It feels like stepping inside a kaleidoscope, with every turn revealing a prismatic array of textures, patterns and objects. The effect is hallucinatory, to the extent that, after an hour of walking around, I glance down at the black-and-white floor and I swear for a brief moment it is levitating.
Ushered into one of the house’s cloistered gardens for lunch (and still having only seen a fraction of the foundation), the natural light arrives with a jolt. No doubt, Lutens has designed it this way, to create the sensation of exiting the womb-like interiors to be birthed into the light. When I take a sip of a bubbly brown liquid served from a horn- shaped decanter, I’m shocked to find it is Coca-Cola. By this point, anything so normal feels like an anomaly, a relic of a place we have long since left behind.
There is a multi-room hammam, with bathtubs and faucets, there are tea and cutlery sets, also designed by Lutens. Yet nothing is ever used and few people ever see it.
‘This house is a story of my childhood, a story of my life,’ he says. ‘I bought it in 1974 when I was having a nervous breakdown. When you are in a bad condition, you need to set one single goal, and then you hang on to it. Otherwise, you would just collapse. So I thought, I’m going to buy a house – that’s it. I visited many, many houses... [When] I had only three days left before going back to Paris, an old man in the street, all dressed in white, grabbed my arm and said, ‘I know what you’re looking for, come with me.’
Lutens was taken to a house in ruins, but he ‘immediately felt something... and thought that’s it. That’s the place.’ He moved in briefly but soon felt that the house was ‘rejecting me, pushing me away’. But he did not give it up. Instead, what was planned as a four-month renovation of a single house became a 58-year-long project comprising multiple homes and, with the recent purchase of ten new riads to add to the complex, no signs of finishing soon.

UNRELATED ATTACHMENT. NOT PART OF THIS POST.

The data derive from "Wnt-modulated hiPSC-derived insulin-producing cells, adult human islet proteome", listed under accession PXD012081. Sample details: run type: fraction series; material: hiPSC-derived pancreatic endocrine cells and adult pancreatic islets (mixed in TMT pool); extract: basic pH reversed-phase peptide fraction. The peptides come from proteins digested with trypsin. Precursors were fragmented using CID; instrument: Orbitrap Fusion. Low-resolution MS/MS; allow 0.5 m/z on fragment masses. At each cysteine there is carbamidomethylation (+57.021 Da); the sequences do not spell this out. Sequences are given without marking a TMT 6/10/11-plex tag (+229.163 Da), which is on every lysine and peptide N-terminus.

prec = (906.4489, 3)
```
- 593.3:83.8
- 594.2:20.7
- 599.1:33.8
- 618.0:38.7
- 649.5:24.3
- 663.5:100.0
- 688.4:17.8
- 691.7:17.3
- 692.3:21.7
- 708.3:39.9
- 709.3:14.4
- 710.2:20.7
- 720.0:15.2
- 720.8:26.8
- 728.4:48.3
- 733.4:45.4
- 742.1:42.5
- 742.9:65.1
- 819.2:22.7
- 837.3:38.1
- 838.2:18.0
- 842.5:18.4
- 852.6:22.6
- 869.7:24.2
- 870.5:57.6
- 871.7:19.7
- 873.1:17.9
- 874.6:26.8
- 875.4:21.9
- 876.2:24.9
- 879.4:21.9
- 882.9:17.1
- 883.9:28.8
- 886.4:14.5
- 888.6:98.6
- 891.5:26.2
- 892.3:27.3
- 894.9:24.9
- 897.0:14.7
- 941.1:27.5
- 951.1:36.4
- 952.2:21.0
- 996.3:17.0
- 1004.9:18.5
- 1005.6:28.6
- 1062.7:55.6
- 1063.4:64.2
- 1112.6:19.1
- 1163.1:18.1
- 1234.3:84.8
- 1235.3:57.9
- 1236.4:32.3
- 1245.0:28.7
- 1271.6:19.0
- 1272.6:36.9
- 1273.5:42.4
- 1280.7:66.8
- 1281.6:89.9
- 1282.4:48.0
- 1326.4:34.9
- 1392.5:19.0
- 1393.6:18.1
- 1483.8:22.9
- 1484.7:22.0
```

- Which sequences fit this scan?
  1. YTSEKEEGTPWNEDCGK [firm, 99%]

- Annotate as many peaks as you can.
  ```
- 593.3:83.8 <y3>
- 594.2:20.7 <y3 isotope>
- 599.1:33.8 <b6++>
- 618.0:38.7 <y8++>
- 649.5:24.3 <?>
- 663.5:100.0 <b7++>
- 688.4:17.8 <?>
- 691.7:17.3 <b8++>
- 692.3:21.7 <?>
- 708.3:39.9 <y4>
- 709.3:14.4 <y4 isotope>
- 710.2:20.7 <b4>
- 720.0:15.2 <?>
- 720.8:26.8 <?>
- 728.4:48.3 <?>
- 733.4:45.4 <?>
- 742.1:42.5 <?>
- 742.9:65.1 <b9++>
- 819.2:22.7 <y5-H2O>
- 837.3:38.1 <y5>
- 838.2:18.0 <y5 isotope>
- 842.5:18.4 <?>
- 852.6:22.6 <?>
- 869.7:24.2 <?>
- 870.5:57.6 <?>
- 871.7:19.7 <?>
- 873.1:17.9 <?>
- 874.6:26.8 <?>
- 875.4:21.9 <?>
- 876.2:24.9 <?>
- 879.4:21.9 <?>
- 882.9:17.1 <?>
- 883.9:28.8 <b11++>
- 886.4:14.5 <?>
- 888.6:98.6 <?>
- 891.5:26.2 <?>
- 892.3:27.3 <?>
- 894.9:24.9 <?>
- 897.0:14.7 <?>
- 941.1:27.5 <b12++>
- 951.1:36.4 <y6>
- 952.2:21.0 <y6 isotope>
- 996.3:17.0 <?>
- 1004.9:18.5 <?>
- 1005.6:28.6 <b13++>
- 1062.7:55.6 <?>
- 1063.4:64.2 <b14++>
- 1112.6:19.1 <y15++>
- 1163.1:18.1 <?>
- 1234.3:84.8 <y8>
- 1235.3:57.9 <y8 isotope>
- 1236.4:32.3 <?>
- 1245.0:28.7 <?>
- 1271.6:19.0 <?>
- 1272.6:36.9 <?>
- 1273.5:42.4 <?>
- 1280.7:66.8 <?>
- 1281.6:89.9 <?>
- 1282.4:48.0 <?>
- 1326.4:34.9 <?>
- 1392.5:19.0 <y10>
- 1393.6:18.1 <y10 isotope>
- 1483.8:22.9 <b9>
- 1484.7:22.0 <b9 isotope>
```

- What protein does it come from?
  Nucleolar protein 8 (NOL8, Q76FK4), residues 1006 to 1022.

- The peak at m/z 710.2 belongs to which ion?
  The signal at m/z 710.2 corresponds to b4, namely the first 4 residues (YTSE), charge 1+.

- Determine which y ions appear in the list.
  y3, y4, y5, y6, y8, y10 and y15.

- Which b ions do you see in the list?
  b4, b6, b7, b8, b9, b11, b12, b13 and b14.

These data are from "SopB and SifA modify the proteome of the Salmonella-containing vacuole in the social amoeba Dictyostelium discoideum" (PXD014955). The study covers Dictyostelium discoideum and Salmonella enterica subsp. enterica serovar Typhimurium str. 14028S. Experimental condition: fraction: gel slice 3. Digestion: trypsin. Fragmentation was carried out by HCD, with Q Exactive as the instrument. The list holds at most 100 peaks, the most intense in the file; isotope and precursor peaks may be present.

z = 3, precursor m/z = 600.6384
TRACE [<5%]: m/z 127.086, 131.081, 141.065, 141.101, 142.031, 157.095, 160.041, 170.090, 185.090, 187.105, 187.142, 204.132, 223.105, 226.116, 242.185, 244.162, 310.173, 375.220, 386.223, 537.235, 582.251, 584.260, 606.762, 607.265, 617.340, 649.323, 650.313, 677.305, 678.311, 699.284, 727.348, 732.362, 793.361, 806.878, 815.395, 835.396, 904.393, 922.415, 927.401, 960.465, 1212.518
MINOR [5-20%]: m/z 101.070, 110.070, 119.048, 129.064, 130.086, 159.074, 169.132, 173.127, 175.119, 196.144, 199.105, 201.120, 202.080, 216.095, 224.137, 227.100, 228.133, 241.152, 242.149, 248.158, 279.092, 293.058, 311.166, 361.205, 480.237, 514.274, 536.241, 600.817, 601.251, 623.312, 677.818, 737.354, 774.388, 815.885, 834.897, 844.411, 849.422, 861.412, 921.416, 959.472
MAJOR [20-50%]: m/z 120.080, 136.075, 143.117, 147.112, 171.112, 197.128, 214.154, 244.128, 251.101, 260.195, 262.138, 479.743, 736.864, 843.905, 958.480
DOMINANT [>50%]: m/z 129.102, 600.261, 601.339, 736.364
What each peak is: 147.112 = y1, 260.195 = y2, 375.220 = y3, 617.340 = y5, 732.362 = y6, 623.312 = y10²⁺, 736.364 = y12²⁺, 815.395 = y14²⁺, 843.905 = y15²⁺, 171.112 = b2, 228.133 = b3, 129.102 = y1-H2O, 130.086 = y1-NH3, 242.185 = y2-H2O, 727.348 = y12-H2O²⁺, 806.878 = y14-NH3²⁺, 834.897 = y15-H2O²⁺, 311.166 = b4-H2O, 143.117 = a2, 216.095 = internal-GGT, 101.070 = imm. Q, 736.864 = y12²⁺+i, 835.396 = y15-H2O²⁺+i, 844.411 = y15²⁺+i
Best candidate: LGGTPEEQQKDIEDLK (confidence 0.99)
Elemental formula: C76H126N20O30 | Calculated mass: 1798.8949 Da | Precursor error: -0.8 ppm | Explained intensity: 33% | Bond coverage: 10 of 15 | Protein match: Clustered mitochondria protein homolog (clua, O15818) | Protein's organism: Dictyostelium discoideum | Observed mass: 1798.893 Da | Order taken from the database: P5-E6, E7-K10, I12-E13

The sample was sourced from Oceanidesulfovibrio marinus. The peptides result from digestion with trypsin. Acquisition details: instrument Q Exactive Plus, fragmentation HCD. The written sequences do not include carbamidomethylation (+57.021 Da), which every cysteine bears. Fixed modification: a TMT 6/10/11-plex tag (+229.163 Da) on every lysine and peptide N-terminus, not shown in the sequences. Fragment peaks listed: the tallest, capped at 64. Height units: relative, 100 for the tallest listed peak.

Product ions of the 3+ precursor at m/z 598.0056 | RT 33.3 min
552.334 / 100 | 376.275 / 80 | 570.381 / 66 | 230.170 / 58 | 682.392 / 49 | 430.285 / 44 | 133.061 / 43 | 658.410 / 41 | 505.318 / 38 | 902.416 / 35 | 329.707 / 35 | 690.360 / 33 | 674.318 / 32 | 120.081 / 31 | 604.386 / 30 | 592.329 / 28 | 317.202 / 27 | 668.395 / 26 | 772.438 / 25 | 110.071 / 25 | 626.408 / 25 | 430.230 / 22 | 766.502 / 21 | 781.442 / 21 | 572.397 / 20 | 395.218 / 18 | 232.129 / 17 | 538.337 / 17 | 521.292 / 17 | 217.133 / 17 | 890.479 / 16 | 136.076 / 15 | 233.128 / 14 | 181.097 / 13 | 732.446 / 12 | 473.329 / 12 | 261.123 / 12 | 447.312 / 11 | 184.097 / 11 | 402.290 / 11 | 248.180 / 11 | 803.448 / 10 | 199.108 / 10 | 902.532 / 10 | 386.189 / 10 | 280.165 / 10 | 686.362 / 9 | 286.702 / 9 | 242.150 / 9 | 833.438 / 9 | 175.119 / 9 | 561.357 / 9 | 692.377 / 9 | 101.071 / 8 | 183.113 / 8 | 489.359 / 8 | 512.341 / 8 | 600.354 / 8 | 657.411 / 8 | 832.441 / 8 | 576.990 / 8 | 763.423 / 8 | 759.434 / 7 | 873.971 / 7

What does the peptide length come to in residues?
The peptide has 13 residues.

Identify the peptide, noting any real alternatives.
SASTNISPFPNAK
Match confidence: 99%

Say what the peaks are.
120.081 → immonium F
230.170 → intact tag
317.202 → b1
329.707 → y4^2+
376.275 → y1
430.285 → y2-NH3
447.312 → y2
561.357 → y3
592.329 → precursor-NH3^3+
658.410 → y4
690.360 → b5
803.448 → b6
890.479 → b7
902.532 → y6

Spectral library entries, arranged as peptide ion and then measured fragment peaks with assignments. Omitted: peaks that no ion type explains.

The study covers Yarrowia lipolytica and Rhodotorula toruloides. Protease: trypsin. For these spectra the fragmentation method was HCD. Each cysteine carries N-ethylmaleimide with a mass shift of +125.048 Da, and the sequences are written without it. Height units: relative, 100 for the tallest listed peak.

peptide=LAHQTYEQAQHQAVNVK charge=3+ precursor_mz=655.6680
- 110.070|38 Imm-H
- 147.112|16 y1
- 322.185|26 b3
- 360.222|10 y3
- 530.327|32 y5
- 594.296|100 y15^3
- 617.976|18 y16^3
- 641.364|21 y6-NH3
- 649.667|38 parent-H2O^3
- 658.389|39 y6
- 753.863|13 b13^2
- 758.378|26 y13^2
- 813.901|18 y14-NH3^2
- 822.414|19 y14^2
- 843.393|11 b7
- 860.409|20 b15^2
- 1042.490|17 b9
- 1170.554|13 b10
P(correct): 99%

Lutens concedes he doesn’t really have an ultimate plan for this remarkable, fanatical project. He created the foundation solely for himself, which is part of the reason he has kept it so secret. Yet, he also believes that ‘it belongs to Morocco and no one else’, and suggests that when he dies he will bequeath it to the country. Death is something that seems to play on Lutens’ mind. Over the course of our conversation, I get the impression of a man spending a lot of time looking back.
‘Life goes fast, it goes very fast,’ he says. ‘For a long time, I lived without even knowing it, because I was just enjoying what I did. So I lived, but through other things.I didn’t look to myself to find this idea of happiness because it is absurd. Seeking happiness is basically never finding it, because it is a preconceived idea. It doesn’t work. You can experience some nice moments, but it is not a goal in itself to be happy.’
‘I’ve lived most of my life,’ he continues. ‘I’m 80 years old, so I have some time left, but I know it is unusual to still be here at this age. It is not bad when everything is all right enough in your head that you can build sensitivity through reading, through the people you meet. It is still great to explore, to know you will become intellectually and spiritually richer, and nothing is ever finished until it is really finished.’
A version of this article appears in the October 2022 issue of Wallpaper*, available in print, on the Wallpaper* app on Apple iOS, and to subscribers of Apple News +. Subscribe to Wallpaper* today!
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Mary Cleary is a writer based in London and New York. Previously beauty & grooming editor at Wallpaper*, she is now a contributing editor, alongside writing for various publications on all aspects of culture.